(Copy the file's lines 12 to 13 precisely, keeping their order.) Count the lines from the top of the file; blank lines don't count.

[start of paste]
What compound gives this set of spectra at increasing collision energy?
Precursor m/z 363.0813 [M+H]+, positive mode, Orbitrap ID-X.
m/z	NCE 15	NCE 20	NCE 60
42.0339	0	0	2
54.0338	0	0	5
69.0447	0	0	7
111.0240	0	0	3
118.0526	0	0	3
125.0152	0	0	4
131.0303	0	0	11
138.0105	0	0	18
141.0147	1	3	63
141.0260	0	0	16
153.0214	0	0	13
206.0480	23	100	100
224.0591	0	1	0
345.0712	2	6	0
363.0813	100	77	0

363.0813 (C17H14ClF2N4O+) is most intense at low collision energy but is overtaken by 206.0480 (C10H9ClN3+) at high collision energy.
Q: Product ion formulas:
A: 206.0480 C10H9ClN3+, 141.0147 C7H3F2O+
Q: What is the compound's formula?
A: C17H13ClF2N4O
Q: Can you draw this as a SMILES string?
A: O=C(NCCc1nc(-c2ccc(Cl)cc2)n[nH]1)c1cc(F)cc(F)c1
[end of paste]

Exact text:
141.0147	1	3	63
141.0260	0	0	16